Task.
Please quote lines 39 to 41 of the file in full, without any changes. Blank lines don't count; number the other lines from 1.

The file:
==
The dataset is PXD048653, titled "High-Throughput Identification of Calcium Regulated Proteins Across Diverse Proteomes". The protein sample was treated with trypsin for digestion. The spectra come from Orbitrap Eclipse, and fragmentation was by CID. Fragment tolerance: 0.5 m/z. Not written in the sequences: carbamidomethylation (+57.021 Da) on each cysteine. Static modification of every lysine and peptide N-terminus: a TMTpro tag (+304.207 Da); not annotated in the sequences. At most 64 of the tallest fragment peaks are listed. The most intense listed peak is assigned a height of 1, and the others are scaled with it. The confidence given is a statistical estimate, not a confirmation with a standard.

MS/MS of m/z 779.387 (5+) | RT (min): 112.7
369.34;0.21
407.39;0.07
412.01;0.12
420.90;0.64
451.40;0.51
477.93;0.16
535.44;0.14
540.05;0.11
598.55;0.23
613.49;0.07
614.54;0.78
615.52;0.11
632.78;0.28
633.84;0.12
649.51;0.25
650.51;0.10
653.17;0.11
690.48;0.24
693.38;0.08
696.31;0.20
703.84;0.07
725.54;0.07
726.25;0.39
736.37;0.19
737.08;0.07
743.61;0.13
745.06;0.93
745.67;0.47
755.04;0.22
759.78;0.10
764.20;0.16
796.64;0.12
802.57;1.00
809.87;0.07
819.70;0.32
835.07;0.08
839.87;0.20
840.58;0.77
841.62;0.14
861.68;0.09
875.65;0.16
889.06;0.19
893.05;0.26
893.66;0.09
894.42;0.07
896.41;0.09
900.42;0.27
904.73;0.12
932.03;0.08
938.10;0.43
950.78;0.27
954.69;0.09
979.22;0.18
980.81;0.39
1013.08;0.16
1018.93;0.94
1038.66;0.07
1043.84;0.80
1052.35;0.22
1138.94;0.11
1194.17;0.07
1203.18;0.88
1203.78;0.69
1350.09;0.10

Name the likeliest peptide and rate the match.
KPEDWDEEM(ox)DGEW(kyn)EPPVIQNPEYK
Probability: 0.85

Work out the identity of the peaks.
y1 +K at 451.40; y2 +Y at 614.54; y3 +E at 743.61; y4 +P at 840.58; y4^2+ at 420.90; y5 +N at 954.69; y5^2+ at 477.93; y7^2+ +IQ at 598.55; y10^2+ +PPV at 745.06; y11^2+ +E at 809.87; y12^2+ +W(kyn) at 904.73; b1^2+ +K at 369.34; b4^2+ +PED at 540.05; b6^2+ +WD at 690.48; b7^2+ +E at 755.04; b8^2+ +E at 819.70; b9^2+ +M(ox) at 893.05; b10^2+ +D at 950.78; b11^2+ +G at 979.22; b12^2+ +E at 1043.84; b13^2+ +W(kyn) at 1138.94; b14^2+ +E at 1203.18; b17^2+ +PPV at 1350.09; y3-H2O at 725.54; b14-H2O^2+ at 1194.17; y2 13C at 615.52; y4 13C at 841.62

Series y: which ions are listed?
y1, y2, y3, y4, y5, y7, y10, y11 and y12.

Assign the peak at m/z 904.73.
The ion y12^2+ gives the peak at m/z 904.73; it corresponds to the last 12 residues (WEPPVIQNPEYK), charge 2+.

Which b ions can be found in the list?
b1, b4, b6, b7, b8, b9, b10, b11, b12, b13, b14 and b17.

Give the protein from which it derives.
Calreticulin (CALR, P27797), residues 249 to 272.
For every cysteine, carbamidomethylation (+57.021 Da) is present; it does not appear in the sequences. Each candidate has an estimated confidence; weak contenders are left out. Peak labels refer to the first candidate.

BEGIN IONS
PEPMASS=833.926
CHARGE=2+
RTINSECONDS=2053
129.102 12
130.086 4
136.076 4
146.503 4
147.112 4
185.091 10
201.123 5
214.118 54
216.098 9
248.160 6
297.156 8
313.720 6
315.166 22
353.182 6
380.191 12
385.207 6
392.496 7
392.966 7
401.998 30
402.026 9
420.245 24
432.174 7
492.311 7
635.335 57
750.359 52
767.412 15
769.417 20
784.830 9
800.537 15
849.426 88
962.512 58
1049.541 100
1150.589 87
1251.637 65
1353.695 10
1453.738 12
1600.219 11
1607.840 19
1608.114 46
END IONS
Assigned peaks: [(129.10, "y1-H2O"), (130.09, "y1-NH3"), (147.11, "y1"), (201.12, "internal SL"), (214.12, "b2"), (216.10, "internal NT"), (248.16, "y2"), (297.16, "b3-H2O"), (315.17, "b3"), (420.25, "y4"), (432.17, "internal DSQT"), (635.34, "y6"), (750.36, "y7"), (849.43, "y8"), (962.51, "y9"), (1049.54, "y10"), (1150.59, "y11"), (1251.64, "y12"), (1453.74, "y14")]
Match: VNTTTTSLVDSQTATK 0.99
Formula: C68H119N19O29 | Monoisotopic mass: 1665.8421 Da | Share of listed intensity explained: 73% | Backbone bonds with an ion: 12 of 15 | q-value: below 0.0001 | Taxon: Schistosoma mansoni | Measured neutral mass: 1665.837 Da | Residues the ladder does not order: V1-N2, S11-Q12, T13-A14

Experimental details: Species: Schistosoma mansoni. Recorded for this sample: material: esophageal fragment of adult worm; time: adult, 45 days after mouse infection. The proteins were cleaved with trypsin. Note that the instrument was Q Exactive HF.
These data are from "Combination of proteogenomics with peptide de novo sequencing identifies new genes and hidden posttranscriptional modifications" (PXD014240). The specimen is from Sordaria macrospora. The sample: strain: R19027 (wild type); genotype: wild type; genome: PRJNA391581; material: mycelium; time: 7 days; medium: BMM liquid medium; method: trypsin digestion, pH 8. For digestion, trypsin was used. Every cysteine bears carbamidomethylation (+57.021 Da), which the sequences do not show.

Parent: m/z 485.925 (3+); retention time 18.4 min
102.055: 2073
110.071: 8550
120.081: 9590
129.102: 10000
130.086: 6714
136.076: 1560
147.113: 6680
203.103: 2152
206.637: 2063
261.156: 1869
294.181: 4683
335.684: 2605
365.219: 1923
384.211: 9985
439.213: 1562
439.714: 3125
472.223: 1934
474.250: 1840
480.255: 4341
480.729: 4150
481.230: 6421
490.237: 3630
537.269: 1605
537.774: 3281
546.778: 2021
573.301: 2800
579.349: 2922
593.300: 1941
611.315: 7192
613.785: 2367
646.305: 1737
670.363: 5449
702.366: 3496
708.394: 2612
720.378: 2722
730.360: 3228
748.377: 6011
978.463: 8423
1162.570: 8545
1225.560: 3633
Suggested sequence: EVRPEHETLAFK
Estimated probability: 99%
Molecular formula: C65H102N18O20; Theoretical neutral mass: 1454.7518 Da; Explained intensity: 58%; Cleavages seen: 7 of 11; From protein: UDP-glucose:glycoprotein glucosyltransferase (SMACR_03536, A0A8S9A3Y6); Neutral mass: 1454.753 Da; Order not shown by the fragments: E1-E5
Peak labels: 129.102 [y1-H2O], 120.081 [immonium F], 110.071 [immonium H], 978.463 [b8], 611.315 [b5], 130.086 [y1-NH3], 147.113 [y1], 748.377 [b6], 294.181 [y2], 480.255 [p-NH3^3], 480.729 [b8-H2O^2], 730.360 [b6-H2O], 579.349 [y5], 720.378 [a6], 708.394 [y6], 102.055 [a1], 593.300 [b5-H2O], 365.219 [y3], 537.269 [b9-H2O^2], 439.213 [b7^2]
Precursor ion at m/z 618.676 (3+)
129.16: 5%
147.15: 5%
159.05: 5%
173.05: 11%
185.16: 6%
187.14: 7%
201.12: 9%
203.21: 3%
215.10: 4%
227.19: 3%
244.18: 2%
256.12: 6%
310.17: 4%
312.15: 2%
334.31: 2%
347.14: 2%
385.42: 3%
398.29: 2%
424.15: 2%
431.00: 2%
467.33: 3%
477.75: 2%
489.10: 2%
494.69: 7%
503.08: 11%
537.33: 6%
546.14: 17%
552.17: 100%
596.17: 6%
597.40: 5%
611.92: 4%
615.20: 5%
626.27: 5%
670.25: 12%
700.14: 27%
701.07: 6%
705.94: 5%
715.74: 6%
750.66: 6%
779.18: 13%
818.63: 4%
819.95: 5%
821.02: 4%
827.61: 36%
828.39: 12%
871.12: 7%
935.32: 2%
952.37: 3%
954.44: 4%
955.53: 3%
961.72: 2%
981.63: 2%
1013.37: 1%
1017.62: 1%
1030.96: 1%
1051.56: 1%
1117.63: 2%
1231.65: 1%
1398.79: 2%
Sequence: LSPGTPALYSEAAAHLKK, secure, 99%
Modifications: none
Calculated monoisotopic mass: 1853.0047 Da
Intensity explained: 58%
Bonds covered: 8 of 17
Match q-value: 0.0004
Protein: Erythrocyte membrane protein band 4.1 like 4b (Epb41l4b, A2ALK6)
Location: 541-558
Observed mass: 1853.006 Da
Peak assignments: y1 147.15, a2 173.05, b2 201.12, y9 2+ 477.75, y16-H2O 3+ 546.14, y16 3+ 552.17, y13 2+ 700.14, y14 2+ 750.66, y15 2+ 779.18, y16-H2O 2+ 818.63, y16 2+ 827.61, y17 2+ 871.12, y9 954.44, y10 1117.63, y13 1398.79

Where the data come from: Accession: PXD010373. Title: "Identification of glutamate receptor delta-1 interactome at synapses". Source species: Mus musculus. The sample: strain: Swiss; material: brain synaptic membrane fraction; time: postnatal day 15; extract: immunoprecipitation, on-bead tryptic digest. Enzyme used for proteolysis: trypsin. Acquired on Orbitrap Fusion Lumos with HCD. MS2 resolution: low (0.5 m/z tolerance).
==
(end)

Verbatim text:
839.87;0.20
840.58;0.77
841.62;0.14